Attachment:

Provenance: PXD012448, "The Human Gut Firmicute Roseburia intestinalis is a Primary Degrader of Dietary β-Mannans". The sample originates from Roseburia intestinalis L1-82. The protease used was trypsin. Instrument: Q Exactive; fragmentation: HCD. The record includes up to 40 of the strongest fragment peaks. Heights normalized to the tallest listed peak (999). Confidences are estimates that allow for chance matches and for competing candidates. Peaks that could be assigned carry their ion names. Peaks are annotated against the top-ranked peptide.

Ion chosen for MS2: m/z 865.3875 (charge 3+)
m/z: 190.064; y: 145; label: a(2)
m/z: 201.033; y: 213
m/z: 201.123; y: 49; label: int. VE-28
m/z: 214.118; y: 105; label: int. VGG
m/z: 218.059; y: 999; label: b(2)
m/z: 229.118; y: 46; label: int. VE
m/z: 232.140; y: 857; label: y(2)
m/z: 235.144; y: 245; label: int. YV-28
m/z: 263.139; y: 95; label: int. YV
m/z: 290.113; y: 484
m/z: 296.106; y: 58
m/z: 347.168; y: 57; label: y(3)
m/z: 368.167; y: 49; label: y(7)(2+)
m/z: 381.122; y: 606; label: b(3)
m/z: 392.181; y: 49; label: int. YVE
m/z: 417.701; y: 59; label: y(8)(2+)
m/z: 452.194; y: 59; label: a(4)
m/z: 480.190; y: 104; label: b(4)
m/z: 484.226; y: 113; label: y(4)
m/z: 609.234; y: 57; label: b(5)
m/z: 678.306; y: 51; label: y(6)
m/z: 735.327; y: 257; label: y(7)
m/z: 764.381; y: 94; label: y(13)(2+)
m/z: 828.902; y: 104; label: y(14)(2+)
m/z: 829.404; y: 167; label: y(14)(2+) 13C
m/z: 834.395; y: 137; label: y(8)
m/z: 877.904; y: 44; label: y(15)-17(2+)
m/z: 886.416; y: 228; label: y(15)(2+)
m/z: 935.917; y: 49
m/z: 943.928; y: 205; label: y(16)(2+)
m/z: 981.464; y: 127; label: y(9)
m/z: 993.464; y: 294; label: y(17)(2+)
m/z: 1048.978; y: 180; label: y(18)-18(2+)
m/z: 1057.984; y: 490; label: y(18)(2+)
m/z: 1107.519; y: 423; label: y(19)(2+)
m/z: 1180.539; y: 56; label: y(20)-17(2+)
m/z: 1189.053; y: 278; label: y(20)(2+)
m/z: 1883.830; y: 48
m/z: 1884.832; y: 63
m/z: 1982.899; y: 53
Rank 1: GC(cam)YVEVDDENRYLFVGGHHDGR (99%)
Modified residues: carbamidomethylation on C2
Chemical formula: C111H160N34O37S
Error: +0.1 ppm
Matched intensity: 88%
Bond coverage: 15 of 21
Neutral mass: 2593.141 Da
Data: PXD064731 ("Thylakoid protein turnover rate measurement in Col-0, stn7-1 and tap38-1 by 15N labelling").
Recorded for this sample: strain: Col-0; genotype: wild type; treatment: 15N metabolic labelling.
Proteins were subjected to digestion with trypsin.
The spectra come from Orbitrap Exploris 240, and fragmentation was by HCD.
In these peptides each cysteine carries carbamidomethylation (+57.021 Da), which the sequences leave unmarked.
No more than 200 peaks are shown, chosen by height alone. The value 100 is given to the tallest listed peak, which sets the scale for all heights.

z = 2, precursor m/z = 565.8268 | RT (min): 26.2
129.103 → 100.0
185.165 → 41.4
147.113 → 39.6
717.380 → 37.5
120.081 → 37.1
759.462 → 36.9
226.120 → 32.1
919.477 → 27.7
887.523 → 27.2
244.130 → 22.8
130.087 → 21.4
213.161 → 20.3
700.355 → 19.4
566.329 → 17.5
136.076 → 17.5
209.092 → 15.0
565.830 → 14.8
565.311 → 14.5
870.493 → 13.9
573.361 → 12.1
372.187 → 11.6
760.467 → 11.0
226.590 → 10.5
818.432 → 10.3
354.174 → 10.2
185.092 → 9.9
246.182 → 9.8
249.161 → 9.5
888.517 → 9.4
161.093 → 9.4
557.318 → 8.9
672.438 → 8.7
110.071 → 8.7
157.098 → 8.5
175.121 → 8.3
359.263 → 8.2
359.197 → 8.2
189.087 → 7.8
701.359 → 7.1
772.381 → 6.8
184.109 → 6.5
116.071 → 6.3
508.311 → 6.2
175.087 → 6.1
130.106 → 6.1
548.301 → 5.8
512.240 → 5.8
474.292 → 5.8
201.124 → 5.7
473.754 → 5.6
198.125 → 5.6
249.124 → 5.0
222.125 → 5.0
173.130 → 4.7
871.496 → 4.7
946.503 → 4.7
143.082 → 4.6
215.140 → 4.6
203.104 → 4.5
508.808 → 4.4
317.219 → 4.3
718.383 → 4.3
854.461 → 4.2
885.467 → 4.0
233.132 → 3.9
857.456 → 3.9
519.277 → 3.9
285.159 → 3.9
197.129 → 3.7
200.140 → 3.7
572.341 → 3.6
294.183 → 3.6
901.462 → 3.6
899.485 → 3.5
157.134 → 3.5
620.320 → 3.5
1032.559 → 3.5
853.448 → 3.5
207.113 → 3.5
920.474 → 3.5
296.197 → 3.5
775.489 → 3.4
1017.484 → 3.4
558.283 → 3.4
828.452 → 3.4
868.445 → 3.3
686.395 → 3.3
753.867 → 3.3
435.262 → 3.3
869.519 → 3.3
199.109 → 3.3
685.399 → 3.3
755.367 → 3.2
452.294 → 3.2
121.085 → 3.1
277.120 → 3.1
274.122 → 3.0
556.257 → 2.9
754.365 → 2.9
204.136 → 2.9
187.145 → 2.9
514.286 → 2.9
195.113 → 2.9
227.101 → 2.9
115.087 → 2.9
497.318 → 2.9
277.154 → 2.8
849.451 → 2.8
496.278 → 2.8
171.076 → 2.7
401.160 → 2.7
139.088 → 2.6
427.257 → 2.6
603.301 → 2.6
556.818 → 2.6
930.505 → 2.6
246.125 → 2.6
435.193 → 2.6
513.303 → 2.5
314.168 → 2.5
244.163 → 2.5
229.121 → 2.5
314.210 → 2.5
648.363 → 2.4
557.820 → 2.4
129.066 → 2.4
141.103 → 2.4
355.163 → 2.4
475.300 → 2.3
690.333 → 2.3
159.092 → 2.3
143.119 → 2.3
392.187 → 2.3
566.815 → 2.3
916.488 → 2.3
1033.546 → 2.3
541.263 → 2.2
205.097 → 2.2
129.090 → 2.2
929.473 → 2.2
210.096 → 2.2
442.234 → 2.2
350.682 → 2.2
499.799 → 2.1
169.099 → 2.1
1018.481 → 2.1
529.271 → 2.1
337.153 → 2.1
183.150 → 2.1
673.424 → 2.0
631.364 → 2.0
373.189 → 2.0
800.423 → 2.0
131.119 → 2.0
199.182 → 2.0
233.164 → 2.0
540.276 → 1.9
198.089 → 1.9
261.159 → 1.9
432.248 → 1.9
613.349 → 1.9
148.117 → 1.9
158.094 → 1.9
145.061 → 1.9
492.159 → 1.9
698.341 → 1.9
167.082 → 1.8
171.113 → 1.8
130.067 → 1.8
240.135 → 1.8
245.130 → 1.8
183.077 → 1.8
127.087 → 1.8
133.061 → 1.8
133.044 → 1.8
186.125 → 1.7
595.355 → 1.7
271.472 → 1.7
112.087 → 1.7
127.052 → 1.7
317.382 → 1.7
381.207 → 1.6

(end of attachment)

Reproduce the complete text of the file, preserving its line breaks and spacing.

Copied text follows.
Provenance: PXD012448, "The Human Gut Firmicute Roseburia intestinalis is a Primary Degrader of Dietary β-Mannans". The sample originates from Roseburia intestinalis L1-82. The protease used was trypsin. Instrument: Q Exactive; fragmentation: HCD. The record includes up to 40 of the strongest fragment peaks. Heights normalized to the tallest listed peak (999). Confidences are estimates that allow for chance matches and for competing candidates. Peaks that could be assigned carry their ion names. Peaks are annotated against the top-ranked peptide.

Ion chosen for MS2: m/z 865.3875 (charge 3+)
m/z: 190.064; y: 145; label: a(2)
m/z: 201.033; y: 213
m/z: 201.123; y: 49; label: int. VE-28
m/z: 214.118; y: 105; label: int. VGG
m/z: 218.059; y: 999; label: b(2)
m/z: 229.118; y: 46; label: int. VE
m/z: 232.140; y: 857; label: y(2)
m/z: 235.144; y: 245; label: int. YV-28
m/z: 263.139; y: 95; label: int. YV
m/z: 290.113; y: 484
m/z: 296.106; y: 58
m/z: 347.168; y: 57; label: y(3)
m/z: 368.167; y: 49; label: y(7)(2+)
m/z: 381.122; y: 606; label: b(3)
m/z: 392.181; y: 49; label: int. YVE
m/z: 417.701; y: 59; label: y(8)(2+)
m/z: 452.194; y: 59; label: a(4)
m/z: 480.190; y: 104; label: b(4)
m/z: 484.226; y: 113; label: y(4)
m/z: 609.234; y: 57; label: b(5)
m/z: 678.306; y: 51; label: y(6)
m/z: 735.327; y: 257; label: y(7)
m/z: 764.381; y: 94; label: y(13)(2+)
m/z: 828.902; y: 104; label: y(14)(2+)
m/z: 829.404; y: 167; label: y(14)(2+) 13C
m/z: 834.395; y: 137; label: y(8)
m/z: 877.904; y: 44; label: y(15)-17(2+)
m/z: 886.416; y: 228; label: y(15)(2+)
m/z: 935.917; y: 49
m/z: 943.928; y: 205; label: y(16)(2+)
m/z: 981.464; y: 127; label: y(9)
m/z: 993.464; y: 294; label: y(17)(2+)
m/z: 1048.978; y: 180; label: y(18)-18(2+)
m/z: 1057.984; y: 490; label: y(18)(2+)
m/z: 1107.519; y: 423; label: y(19)(2+)
m/z: 1180.539; y: 56; label: y(20)-17(2+)
m/z: 1189.053; y: 278; label: y(20)(2+)
m/z: 1883.830; y: 48
m/z: 1884.832; y: 63
m/z: 1982.899; y: 53
Rank 1: GC(cam)YVEVDDENRYLFVGGHHDGR (99%)
Modified residues: carbamidomethylation on C2
Chemical formula: C111H160N34O37S
Error: +0.1 ppm
Matched intensity: 88%
Bond coverage: 15 of 21
Neutral mass: 2593.141 Da
Data: PXD064731 ("Thylakoid protein turnover rate measurement in Col-0, stn7-1 and tap38-1 by 15N labelling").
Recorded for this sample: strain: Col-0; genotype: wild type; treatment: 15N metabolic labelling.
Proteins were subjected to digestion with trypsin.
The spectra come from Orbitrap Exploris 240, and fragmentation was by HCD.
In these peptides each cysteine carries carbamidomethylation (+57.021 Da), which the sequences leave unmarked.
No more than 200 peaks are shown, chosen by height alone. The value 100 is given to the tallest listed peak, which sets the scale for all heights.

z = 2, precursor m/z = 565.8268 | RT (min): 26.2
129.103 → 100.0
185.165 → 41.4
147.113 → 39.6
717.380 → 37.5
120.081 → 37.1
759.462 → 36.9
226.120 → 32.1
919.477 → 27.7
887.523 → 27.2
244.130 → 22.8
130.087 → 21.4
213.161 → 20.3
700.355 → 19.4
566.329 → 17.5
136.076 → 17.5
209.092 → 15.0
565.830 → 14.8
565.311 → 14.5
870.493 → 13.9
573.361 → 12.1
372.187 → 11.6
760.467 → 11.0
226.590 → 10.5
818.432 → 10.3
354.174 → 10.2
185.092 → 9.9
246.182 → 9.8
249.161 → 9.5
888.517 → 9.4
161.093 → 9.4
557.318 → 8.9
672.438 → 8.7
110.071 → 8.7
157.098 → 8.5
175.121 → 8.3
359.263 → 8.2
359.197 → 8.2
189.087 → 7.8
701.359 → 7.1
772.381 → 6.8
184.109 → 6.5
116.071 → 6.3
508.311 → 6.2
175.087 → 6.1
130.106 → 6.1
548.301 → 5.8
512.240 → 5.8
474.292 → 5.8
201.124 → 5.7
473.754 → 5.6
198.125 → 5.6
249.124 → 5.0
222.125 → 5.0
173.130 → 4.7
871.496 → 4.7
946.503 → 4.7
143.082 → 4.6
215.140 → 4.6
203.104 → 4.5
508.808 → 4.4
317.219 → 4.3
718.383 → 4.3
854.461 → 4.2
885.467 → 4.0
233.132 → 3.9
857.456 → 3.9
519.277 → 3.9
285.159 → 3.9
197.129 → 3.7
200.140 → 3.7
572.341 → 3.6
294.183 → 3.6
901.462 → 3.6
899.485 → 3.5
157.134 → 3.5
620.320 → 3.5
1032.559 → 3.5
853.448 → 3.5
207.113 → 3.5
920.474 → 3.5
296.197 → 3.5
775.489 → 3.4
1017.484 → 3.4
558.283 → 3.4
828.452 → 3.4
868.445 → 3.3
686.395 → 3.3
753.867 → 3.3
435.262 → 3.3
869.519 → 3.3
199.109 → 3.3
685.399 → 3.3
755.367 → 3.2
452.294 → 3.2
121.085 → 3.1
277.120 → 3.1
274.122 → 3.0
556.257 → 2.9
754.365 → 2.9
204.136 → 2.9
187.145 → 2.9
514.286 → 2.9
195.113 → 2.9
227.101 → 2.9
115.087 → 2.9
497.318 → 2.9
277.154 → 2.8
849.451 → 2.8
496.278 → 2.8
171.076 → 2.7
401.160 → 2.7
139.088 → 2.6
427.257 → 2.6
603.301 → 2.6
556.818 → 2.6
930.505 → 2.6
246.125 → 2.6
435.193 → 2.6
513.303 → 2.5
314.168 → 2.5
244.163 → 2.5
229.121 → 2.5
314.210 → 2.5
648.363 → 2.4
557.820 → 2.4
129.066 → 2.4
141.103 → 2.4
355.163 → 2.4
475.300 → 2.3
690.333 → 2.3
159.092 → 2.3
143.119 → 2.3
392.187 → 2.3
566.815 → 2.3
916.488 → 2.3
1033.546 → 2.3
541.263 → 2.2
205.097 → 2.2
129.090 → 2.2
929.473 → 2.2
210.096 → 2.2
442.234 → 2.2
350.682 → 2.2
499.799 → 2.1
169.099 → 2.1
1018.481 → 2.1
529.271 → 2.1
337.153 → 2.1
183.150 → 2.1
673.424 → 2.0
631.364 → 2.0
373.189 → 2.0
800.423 → 2.0
131.119 → 2.0
199.182 → 2.0
233.164 → 2.0
540.276 → 1.9
198.089 → 1.9
261.159 → 1.9
432.248 → 1.9
613.349 → 1.9
148.117 → 1.9
158.094 → 1.9
145.061 → 1.9
492.159 → 1.9
698.341 → 1.9
167.082 → 1.8
171.113 → 1.8
130.067 → 1.8
240.135 → 1.8
245.130 → 1.8
183.077 → 1.8
127.087 → 1.8
133.061 → 1.8
133.044 → 1.8
186.125 → 1.7
595.355 → 1.7
271.472 → 1.7
112.087 → 1.7
127.052 → 1.7
317.382 → 1.7
381.207 → 1.6